In a manner to be explored in these lectures, these directions of analysis also align morphological investigation with a parallel resurgence of dynamic systems perspectives on analysis in the developmental sciences exemplified both by (ecological) evolutionary developmental biology and niche construction theory and by variants of developmental systems psychology.

In the broadest terms linguistic and non-linguistic approaches converge in 1. in their emphases on the (probabilistic) modeling of complex co-actions of multi-level systems over time, 2. the crucial roles for system sensitive trajectories of change and 3. the importance of recognizing relations that lead to the emergence of wholes from (configurations of) constitutive parts.   

Proposals within Evolutionary Phonology (Juliette Blevins 2004, 2006, 2015; Wedel 2004, 2006, 2007, to appear) can be construed as representing an explicit exploration within phonology of how the role of language development over historical time can be accommodated in accordance with ordinary approaches to understanding natural phenomena. In this connection, encouraging a general application of her approach Blevins (2004: 344) writes:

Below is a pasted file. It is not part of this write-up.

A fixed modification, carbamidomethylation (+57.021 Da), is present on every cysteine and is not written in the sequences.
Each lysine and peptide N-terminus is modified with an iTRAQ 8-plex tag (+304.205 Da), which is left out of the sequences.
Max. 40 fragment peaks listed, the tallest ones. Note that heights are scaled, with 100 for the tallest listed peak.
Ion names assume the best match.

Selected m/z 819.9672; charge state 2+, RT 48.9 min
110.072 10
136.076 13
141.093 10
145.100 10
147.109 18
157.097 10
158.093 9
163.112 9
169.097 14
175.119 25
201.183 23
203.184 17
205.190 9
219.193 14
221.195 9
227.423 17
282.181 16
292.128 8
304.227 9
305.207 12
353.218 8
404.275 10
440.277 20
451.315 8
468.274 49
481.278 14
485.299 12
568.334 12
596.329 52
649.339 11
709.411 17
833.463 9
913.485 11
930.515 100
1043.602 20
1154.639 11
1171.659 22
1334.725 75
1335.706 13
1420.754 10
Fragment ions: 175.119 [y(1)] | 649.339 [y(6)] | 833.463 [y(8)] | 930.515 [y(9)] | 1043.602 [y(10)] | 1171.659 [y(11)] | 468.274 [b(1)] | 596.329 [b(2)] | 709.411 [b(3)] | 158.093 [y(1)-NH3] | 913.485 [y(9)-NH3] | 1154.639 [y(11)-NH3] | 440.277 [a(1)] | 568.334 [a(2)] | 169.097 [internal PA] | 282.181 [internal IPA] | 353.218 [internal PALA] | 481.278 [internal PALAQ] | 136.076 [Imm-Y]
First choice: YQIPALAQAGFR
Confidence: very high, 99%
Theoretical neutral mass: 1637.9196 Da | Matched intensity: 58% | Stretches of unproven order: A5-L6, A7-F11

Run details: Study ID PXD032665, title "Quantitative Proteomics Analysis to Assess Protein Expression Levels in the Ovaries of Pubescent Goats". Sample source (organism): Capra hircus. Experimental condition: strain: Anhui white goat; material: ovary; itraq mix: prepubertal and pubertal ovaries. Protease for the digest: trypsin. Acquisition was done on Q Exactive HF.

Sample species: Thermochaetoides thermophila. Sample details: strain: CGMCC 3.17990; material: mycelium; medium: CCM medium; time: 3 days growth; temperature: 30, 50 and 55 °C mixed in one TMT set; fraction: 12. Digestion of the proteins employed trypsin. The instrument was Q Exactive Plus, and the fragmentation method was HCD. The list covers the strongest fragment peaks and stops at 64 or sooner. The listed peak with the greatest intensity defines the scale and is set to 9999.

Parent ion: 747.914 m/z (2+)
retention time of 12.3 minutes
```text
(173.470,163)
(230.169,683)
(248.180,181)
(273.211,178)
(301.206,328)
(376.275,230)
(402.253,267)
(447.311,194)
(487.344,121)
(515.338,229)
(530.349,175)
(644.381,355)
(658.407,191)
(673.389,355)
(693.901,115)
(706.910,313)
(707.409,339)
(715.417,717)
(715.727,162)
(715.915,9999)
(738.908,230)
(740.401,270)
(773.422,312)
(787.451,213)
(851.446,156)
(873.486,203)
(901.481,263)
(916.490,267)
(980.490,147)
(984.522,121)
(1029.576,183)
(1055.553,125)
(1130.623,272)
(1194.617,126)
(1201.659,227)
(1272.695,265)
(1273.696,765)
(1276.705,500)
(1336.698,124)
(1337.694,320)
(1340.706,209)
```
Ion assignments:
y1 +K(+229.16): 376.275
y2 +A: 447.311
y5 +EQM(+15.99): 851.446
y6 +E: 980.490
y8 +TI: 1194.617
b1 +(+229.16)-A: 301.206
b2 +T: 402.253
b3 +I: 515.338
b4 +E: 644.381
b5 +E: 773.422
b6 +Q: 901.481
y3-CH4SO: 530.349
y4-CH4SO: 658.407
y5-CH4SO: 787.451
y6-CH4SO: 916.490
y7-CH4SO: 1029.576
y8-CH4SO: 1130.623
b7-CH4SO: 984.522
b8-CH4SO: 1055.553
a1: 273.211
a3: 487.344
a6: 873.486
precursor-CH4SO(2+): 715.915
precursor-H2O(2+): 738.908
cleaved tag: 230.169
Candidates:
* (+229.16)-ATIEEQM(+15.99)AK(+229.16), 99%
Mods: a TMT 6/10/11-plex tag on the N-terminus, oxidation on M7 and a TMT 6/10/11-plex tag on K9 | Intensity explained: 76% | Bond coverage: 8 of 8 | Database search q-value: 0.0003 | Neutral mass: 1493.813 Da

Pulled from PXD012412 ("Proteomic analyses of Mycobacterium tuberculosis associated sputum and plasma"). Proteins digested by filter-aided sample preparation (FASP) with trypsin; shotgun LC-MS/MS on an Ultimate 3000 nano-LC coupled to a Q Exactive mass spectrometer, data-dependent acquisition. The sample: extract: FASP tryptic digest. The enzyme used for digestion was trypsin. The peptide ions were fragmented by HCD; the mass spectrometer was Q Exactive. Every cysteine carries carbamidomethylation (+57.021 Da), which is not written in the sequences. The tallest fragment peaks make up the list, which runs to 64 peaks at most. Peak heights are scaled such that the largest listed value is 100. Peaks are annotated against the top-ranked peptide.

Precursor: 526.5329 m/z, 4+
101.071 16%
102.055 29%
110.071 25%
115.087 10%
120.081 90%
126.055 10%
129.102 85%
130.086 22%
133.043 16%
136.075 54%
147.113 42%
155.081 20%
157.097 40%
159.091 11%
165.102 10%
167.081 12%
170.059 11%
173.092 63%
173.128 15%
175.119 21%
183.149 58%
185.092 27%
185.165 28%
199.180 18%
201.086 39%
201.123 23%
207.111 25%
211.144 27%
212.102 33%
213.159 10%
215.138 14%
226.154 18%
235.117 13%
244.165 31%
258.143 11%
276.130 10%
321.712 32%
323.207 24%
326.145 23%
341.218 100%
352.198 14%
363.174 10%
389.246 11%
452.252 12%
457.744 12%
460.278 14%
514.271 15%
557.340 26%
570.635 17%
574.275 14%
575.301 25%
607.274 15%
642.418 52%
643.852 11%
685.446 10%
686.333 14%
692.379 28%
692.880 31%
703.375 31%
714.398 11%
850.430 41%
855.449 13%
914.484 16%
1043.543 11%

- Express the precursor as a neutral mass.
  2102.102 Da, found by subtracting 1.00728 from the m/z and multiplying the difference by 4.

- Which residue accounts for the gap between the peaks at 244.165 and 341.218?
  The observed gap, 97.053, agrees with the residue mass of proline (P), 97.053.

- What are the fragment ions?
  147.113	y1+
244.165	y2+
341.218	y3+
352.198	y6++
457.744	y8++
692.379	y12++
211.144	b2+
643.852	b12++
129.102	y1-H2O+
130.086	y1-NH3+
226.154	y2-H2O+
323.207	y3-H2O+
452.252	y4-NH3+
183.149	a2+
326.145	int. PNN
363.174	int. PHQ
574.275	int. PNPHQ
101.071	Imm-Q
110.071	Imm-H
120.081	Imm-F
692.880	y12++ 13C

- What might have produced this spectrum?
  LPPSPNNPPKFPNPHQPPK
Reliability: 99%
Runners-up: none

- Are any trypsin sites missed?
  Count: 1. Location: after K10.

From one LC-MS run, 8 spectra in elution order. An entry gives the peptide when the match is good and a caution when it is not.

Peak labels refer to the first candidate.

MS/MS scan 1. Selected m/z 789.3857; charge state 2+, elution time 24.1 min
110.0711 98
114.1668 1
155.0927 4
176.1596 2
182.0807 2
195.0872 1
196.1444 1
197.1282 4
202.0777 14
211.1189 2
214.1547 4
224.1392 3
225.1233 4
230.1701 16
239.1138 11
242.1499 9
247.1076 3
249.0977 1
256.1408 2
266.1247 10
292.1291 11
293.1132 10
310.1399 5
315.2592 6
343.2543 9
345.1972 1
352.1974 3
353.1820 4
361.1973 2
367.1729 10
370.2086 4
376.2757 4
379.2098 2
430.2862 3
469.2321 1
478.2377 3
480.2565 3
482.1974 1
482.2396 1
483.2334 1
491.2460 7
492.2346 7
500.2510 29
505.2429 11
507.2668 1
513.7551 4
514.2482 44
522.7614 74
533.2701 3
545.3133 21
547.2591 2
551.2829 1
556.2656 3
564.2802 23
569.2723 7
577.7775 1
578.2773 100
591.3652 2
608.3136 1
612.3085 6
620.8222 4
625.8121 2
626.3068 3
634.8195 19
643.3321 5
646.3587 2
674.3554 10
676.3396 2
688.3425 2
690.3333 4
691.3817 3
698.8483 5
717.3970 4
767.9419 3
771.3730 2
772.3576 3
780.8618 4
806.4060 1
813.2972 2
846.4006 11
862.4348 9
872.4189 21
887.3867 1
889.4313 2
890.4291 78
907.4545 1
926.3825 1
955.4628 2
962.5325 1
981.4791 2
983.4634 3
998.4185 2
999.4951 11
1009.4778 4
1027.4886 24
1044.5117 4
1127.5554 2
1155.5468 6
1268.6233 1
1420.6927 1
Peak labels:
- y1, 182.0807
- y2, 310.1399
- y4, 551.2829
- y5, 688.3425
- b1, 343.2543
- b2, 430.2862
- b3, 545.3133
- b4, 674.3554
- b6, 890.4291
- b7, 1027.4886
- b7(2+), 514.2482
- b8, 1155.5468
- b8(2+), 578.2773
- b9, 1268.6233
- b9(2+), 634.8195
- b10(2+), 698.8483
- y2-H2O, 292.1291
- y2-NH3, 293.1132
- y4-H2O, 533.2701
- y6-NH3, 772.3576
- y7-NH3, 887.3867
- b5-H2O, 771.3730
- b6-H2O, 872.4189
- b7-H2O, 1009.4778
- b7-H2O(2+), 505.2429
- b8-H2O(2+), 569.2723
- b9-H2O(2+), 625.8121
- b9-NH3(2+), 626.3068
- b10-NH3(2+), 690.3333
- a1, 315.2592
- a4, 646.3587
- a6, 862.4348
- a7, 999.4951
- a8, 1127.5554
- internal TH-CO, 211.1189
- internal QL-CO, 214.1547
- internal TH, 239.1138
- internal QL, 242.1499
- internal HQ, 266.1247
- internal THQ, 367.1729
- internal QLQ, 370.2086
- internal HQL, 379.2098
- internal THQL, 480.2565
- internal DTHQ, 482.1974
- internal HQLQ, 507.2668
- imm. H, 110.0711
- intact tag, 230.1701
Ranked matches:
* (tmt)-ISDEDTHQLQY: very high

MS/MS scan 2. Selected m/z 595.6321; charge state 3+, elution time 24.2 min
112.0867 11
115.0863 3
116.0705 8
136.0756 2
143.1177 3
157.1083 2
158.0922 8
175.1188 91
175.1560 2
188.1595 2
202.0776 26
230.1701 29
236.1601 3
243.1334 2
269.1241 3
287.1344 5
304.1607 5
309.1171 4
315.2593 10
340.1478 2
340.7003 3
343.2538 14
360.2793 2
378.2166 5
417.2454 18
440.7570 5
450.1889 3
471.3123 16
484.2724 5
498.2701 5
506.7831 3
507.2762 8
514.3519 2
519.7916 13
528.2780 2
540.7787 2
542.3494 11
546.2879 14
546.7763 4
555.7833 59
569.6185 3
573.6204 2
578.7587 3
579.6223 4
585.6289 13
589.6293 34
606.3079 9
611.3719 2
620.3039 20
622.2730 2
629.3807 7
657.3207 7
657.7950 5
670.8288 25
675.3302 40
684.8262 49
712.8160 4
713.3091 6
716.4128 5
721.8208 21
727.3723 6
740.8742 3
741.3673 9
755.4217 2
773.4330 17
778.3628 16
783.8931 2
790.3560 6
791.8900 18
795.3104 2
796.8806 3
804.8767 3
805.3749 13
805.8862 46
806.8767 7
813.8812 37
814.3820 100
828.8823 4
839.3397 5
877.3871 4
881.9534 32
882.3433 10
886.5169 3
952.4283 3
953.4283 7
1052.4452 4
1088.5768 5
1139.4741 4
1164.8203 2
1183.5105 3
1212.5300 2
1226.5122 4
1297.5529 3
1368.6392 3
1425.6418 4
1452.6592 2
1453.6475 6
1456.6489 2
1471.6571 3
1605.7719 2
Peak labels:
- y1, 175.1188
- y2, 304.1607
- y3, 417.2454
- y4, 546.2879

The evolutionary approach to phonology, morphology, and syntax, is not a theory of what synchronic grammars must encode, but rather what they need not encode as properties of universal grammar. Any cross-linguistic tendency which has a straightforward historical explanation should be excised from statements of universal grammar, unless it can be independently motivated.

Compelling results in phonology from this paradigm have led Anderson 2016: 28 to suggest a quite attenuated role for the Language Faculty and Universal Grammar concerning any plausible appeal to formal and substantive properties:

The tendency in generative treatments of language has been to attribute observed regularities to constraints on the set of possible grammars. Recent work has argued, in contrast, that many if not most such regularities are actually the product of common paths of diachronic change, and thus should be considered regularities in the input data.